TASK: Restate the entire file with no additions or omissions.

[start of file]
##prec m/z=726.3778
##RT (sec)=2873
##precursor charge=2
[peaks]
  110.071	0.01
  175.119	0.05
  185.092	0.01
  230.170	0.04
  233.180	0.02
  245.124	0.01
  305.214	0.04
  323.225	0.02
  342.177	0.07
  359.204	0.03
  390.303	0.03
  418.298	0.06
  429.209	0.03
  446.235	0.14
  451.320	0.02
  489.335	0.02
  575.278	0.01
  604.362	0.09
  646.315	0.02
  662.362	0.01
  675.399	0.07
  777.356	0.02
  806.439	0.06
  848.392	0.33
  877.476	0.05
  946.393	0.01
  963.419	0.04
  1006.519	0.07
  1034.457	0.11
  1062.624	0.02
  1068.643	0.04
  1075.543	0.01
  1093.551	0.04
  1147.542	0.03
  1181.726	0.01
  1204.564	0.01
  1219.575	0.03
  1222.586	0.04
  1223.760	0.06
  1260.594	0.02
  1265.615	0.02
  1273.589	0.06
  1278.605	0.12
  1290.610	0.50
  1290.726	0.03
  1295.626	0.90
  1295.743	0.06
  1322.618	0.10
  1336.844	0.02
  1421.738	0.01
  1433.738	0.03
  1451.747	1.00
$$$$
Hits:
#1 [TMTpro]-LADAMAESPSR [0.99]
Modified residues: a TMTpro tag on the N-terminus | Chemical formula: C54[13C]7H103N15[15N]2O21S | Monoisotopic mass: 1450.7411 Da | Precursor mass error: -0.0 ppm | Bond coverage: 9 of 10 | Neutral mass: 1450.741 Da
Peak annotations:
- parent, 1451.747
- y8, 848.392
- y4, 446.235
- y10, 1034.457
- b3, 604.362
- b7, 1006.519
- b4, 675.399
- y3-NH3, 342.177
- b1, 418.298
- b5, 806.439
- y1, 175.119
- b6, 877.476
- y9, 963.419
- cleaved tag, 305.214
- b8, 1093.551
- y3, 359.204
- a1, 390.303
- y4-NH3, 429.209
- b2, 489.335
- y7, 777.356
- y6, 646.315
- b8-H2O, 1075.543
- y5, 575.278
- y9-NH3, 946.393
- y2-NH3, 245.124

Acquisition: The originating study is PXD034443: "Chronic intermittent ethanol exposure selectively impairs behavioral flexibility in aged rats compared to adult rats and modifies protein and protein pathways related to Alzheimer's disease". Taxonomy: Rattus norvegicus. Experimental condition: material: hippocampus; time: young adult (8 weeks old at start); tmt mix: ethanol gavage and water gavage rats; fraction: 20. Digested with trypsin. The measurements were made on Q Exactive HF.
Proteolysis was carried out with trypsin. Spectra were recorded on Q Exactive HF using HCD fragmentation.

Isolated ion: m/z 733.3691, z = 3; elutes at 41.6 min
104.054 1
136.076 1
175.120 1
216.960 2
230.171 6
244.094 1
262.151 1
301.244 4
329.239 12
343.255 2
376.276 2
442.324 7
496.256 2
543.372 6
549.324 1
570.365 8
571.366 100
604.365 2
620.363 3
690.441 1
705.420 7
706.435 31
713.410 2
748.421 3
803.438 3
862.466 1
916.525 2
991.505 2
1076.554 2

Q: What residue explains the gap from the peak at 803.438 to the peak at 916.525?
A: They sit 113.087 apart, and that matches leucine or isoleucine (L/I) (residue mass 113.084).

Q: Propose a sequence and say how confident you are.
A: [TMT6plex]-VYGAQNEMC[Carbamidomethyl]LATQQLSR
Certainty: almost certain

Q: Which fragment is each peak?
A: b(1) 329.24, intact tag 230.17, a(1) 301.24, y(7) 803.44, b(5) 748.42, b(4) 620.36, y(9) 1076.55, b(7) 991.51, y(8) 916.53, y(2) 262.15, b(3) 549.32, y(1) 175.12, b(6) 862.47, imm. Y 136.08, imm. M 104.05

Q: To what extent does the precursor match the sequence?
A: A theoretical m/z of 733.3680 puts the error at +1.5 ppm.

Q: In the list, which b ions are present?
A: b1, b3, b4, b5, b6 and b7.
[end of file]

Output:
##prec m/z=726.3778
##RT (sec)=2873
##precursor charge=2
[peaks]
  110.071	0.01
  175.119	0.05
  185.092	0.01
  230.170	0.04
  233.180	0.02
  245.124	0.01
  305.214	0.04
  323.225	0.02
  342.177	0.07
  359.204	0.03
  390.303	0.03
  418.298	0.06
  429.209	0.03
  446.235	0.14
  451.320	0.02
  489.335	0.02
  575.278	0.01
  604.362	0.09
  646.315	0.02
  662.362	0.01
  675.399	0.07
  777.356	0.02
  806.439	0.06
  848.392	0.33
  877.476	0.05
  946.393	0.01
  963.419	0.04
  1006.519	0.07
  1034.457	0.11
  1062.624	0.02
  1068.643	0.04
  1075.543	0.01
  1093.551	0.04
  1147.542	0.03
  1181.726	0.01
  1204.564	0.01
  1219.575	0.03
  1222.586	0.04
  1223.760	0.06
  1260.594	0.02
  1265.615	0.02
  1273.589	0.06
  1278.605	0.12
  1290.610	0.50
  1290.726	0.03
  1295.626	0.90
  1295.743	0.06
  1322.618	0.10
  1336.844	0.02
  1421.738	0.01
  1433.738	0.03
  1451.747	1.00
$$$$
Hits:
#1 [TMTpro]-LADAMAESPSR [0.99]
Modified residues: a TMTpro tag on the N-terminus | Chemical formula: C54[13C]7H103N15[15N]2O21S | Monoisotopic mass: 1450.7411 Da | Precursor mass error: -0.0 ppm | Bond coverage: 9 of 10 | Neutral mass: 1450.741 Da
Peak annotations:
- parent, 1451.747
- y8, 848.392
- y4, 446.235
- y10, 1034.457
- b3, 604.362
- b7, 1006.519
- b4, 675.399
- y3-NH3, 342.177
- b1, 418.298
- b5, 806.439
- y1, 175.119
- b6, 877.476
- y9, 963.419
- cleaved tag, 305.214
- b8, 1093.551
- y3, 359.204
- a1, 390.303
- y4-NH3, 429.209
- b2, 489.335
- y7, 777.356
- y6, 646.315
- b8-H2O, 1075.543
- y5, 575.278
- y9-NH3, 946.393
- y2-NH3, 245.124

Acquisition: The originating study is PXD034443: "Chronic intermittent ethanol exposure selectively impairs behavioral flexibility in aged rats compared to adult rats and modifies protein and protein pathways related to Alzheimer's disease". Taxonomy: Rattus norvegicus. Experimental condition: material: hippocampus; time: young adult (8 weeks old at start); tmt mix: ethanol gavage and water gavage rats; fraction: 20. Digested with trypsin. The measurements were made on Q Exactive HF.
Proteolysis was carried out with trypsin. Spectra were recorded on Q Exactive HF using HCD fragmentation.

Isolated ion: m/z 733.3691, z = 3; elutes at 41.6 min
104.054 1
136.076 1
175.120 1
216.960 2
230.171 6
244.094 1
262.151 1
301.244 4
329.239 12
343.255 2
376.276 2
442.324 7
496.256 2
543.372 6
549.324 1
570.365 8
571.366 100
604.365 2
620.363 3
690.441 1
705.420 7
706.435 31
713.410 2
748.421 3
803.438 3
862.466 1
916.525 2
991.505 2
1076.554 2

Q: What residue explains the gap from the peak at 803.438 to the peak at 916.525?
A: They sit 113.087 apart, and that matches leucine or isoleucine (L/I) (residue mass 113.084).

Q: Propose a sequence and say how confident you are.
A: [TMT6plex]-VYGAQNEMC[Carbamidomethyl]LATQQLSR
Certainty: almost certain

Q: Which fragment is each peak?
A: b(1) 329.24, intact tag 230.17, a(1) 301.24, y(7) 803.44, b(5) 748.42, b(4) 620.36, y(9) 1076.55, b(7) 991.51, y(8) 916.53, y(2) 262.15, b(3) 549.32, y(1) 175.12, b(6) 862.47, imm. Y 136.08, imm. M 104.05

Q: To what extent does the precursor match the sequence?
A: A theoretical m/z of 733.3680 puts the error at +1.5 ppm.

Q: In the list, which b ions are present?
A: b1, b3, b4, b5, b6 and b7.